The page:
Identification of Novel Drivers of Haematopoietic Stem Cell Fate Using Low Cell Number Proteomics and Single Cell Profiling
The abrogation and de-regulation of cellular decisions in adult haematopoietic stem cells (HSCs) have been widely recognised as key contributing factors in ageing and disease. In particular, acquired mutations altering HSC self-renewal contribute to the formation of pre-leukaemic disorders, such as myeloproliferative neoplasms (MPNs), and ultimately to their transformation to acute myeloid leukaemia. Therefore, we urgently require a complete characterisation of the underlying molecular pathways of HSC self-renewal in order to provide crucial insights into disease progression and to help inform novel strategies for ex vivo expansion for gene therapy applications.
To date, advances in functional and molecular single cell technologies have provided unprecedented resolution of heterogeneous HSC populations and their transcriptional landscapes. In contrast, the scarcity of functional HSCs and technical limitations of unbiased proteomic screening technology have prevented comprehensive characterisation of protein networks governing HSC fate. To overcome these technical limitations, we developed an optimised mass spectrometry workflow to interrogate as few as 10,000 HSCs and multiplex up to 16 cell fractions. Using this approach, we were able to quantify in excess of 4,000 proteins, while reducing the required cell input 30-fold. To identify key molecular drivers of in vivo HSC self-renewal, we probed HSC populations with increasing self-renewal potency, including TET2-deficient HSCs exhibiting a self-renewal advantage in MPN mouse models. Here, we observed reshaping of extracellular matrix protein networks, indicating a potential physical role of the neighbouring bone marrow niche cells for regulating HSC fate. Next, we integrated proteomic and transcriptomic to characterise the molecular pathways underlying HSC self-renewal across numerous -omics technologies. Here, we identified a wide range of intrinsic regulatory pathways and described molecular mechanisms regulating intracellular calcium levels in HSCs.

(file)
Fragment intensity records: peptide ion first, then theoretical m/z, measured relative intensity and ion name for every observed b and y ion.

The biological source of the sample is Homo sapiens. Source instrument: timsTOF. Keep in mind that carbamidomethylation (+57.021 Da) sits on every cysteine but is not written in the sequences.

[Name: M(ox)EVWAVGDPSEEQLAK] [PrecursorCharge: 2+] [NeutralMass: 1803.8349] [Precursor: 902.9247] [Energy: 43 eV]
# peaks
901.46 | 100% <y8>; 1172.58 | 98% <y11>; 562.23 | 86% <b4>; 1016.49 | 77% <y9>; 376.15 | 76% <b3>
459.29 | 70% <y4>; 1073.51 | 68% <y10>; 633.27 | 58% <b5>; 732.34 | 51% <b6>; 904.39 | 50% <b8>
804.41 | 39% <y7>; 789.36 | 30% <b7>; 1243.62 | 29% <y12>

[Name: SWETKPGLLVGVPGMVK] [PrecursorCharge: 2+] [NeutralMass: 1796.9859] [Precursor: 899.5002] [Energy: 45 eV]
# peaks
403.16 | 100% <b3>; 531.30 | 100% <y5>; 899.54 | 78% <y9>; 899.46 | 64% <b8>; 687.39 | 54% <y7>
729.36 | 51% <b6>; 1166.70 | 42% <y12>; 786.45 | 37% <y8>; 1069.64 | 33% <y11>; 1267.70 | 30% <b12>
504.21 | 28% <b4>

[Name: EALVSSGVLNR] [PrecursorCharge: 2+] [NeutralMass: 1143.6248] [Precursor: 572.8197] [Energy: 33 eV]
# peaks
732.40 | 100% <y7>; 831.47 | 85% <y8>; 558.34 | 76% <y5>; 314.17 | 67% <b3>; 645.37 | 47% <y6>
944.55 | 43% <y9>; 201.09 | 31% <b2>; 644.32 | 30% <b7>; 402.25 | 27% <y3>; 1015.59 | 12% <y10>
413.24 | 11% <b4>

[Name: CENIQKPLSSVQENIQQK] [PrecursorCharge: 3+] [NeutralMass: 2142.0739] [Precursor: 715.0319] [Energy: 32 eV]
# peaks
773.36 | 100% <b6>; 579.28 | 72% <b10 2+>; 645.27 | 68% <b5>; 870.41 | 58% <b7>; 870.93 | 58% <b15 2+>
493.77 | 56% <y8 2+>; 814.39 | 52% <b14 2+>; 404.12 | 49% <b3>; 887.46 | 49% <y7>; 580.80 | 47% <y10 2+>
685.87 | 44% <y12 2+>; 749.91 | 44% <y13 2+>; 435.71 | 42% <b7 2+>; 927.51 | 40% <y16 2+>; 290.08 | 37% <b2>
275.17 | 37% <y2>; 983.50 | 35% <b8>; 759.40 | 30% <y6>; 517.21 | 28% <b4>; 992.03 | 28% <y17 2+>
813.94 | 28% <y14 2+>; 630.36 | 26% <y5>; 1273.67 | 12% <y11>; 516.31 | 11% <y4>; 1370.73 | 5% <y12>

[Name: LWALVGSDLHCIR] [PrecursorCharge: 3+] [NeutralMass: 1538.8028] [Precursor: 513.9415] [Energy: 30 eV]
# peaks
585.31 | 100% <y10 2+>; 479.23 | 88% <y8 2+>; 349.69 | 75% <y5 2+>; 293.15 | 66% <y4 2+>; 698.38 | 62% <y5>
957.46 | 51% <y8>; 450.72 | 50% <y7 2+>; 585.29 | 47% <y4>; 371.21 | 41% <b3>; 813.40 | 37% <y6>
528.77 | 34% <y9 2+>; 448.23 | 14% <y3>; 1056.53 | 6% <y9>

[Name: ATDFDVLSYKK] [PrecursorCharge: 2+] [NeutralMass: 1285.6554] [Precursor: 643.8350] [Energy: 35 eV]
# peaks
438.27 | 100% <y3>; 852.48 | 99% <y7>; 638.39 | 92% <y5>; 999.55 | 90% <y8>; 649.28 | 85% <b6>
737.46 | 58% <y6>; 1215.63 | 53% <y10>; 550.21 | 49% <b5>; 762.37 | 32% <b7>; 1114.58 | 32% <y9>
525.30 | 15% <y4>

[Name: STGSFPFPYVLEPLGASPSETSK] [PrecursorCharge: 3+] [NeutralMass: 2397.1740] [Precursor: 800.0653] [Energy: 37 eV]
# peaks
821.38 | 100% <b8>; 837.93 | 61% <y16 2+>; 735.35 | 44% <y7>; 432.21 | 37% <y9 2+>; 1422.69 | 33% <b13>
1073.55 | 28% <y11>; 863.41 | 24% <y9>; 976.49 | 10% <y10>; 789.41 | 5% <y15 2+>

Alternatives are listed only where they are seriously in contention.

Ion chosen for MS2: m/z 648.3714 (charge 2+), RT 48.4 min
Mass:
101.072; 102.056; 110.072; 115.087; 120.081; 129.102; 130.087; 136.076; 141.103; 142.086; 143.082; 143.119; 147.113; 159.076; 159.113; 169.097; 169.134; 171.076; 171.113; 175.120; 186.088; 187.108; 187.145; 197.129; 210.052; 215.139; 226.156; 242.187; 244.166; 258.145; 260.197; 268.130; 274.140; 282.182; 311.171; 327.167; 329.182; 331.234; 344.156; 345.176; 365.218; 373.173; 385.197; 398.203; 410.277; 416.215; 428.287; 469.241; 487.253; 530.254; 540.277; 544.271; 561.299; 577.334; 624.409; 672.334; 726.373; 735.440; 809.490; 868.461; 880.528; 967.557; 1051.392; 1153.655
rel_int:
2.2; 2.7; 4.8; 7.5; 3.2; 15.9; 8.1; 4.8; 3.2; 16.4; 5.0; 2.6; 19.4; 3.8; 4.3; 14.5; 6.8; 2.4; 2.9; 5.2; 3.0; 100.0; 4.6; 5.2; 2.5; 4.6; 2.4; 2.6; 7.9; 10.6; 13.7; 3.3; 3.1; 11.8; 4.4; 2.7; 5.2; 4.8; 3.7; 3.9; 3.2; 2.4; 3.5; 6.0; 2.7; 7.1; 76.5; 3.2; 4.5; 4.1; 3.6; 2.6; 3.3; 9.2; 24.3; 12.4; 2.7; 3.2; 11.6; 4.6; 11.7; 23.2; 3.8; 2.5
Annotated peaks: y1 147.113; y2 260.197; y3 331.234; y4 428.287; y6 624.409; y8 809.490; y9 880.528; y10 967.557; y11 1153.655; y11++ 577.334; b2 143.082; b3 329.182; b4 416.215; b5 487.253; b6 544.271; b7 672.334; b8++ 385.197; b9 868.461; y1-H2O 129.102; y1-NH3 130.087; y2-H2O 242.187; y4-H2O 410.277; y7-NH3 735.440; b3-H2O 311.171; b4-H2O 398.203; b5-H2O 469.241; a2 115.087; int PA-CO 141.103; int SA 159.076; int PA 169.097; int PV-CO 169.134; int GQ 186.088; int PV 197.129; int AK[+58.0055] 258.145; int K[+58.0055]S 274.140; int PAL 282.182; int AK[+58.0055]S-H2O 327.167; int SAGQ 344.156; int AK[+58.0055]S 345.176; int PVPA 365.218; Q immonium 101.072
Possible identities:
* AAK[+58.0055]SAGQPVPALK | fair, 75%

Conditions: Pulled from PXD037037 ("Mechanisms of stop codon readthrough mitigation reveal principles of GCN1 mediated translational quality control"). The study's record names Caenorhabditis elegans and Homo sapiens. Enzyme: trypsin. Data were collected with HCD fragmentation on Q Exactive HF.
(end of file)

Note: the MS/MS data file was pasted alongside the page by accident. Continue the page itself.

In the final results chapter, we explored the ex vivo expansion of HSCs, since this is of paramount importance for the delivery of gene and cellular therapies against a plethora of monogenic haematological diseases. Recently pioneered HSC expansion protocols greatly enhanced the yield of phenotypic HSCs, but such cultures exhibit significant clone-to-clone variability in long-term self-renewal potency and differentiation. By linking the transplantation outcomes with transcriptional profiles of individual single cell-derived clones, we derived a novel gene signature for ex vivo expanded HSCs with long-term self-renewal potency and characterised key molecular pathways governing HSC fate throughout expansion. Furthermore, we identified a reporter strategy for prospectively isolating expanded HSCs.
Together, these findings provided an insight into the molecular machinery underlying HSC self-renewal within the native bone marrow niche and during ex vivo expansion. Comprehensive multi-omic profiling also revealed the intricate relationship of gene expression profiles with the proteomic phenotype within the HSC compartment. Finally, we propose an optimised workflow for performing comprehensive proteomics on any rare cell populations which will be of use to researchers investigating a wide-range of cellular biology questions.